The Yoga Burnout

In this month’s edition, Women’s Health Magazine addressed the surprising issue of a yoga burnout. It seemed ironic, that the activity, indeed; lifestyle that has become the pinnacle of healthy, stress-free living has resulted in fatigue and injury. Yet, as I read descriptions of women pushing themselves into unrealistic poses as they squeezed in back-to-back classes, I could understand the problem. I definitely have been at risk of pushing myself, always trying to reach near perfection in a pose, and to be the last to fall out of a balance. Luckily, I didn’t go as far as some of the yogi’s in the article, but it got me thinking.

So what is a yoga burnout? Whilst this is hardly a medical condition, it essentially drives down to not listening to your body or mind. Stressing yourself out by trying to get to a yoga class -and your preferred front of class spot -as soon as you finish work across town; back bending your way into strains and slipped disks; measuring your worth by the likes on your latest tree pose Instagram post… all these could be described as a yoga burnout. It ultimately defeats the purpose of yoga and ahimsa and can even put you at risk of injury or illness.

You can blame this occurrence on many things -the “alpha” personality type, a pitta ayurvedic constitution, or simply the Western world’s drive for competitiveness. But all require a step back. Where calories are counted, and protein measured, it can be all to easy to jump in to a yoga class that promises sweat or calls itself “power” (not that we should knock a class for that… my sun power classes are one of the highlights of my week!). But it is important to find a balance and look after all aspects of our physical and mental wellbeing!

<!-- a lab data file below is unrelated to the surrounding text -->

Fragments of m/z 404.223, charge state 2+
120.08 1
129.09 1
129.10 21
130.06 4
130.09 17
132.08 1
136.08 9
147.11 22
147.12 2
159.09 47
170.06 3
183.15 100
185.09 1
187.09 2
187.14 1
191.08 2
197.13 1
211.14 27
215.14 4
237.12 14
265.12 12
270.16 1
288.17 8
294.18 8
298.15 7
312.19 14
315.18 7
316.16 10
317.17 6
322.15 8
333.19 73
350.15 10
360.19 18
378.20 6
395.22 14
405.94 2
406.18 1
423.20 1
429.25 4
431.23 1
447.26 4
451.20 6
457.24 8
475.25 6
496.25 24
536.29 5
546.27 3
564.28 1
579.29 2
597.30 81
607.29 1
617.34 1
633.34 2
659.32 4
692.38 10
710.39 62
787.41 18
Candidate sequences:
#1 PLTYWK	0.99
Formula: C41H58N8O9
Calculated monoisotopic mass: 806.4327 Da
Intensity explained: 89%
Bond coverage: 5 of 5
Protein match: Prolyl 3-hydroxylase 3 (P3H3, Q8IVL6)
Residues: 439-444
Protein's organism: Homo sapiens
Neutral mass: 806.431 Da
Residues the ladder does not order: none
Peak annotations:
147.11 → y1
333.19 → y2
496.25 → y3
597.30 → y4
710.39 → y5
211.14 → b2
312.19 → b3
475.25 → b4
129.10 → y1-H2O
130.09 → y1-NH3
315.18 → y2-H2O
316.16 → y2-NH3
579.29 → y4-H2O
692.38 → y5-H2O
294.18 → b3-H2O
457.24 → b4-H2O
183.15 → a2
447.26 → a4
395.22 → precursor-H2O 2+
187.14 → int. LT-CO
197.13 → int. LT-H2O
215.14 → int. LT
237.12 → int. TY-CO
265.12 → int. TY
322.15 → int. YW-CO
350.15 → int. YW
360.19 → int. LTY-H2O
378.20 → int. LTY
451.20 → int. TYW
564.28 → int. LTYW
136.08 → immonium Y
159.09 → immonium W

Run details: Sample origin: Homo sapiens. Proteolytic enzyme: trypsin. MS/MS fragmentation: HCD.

I first noticed that I was possibly at risk of becoming a yoga burnout when I followed a class aimed at the Pitta dosha. The teacher, Rebecca Snowball, explained how people with Pitta characteristics are prone to competitiveness and so she created a playful practice with lots of slow, steady holding of postures. This resonated with me and I have started to mix up flowing vinyasa-style classes with yin yoga and balances.

I think Women’s Health really highlighted the importance of being awareness of injury and stress when trying to cram yoga practice. Listening to your intuition once you are aware of this is vital, I feel -whether to step back from practice, change your practice, or change your lifestyle for your practice.

Have you ever felt more stressed and sore from yoga than energised?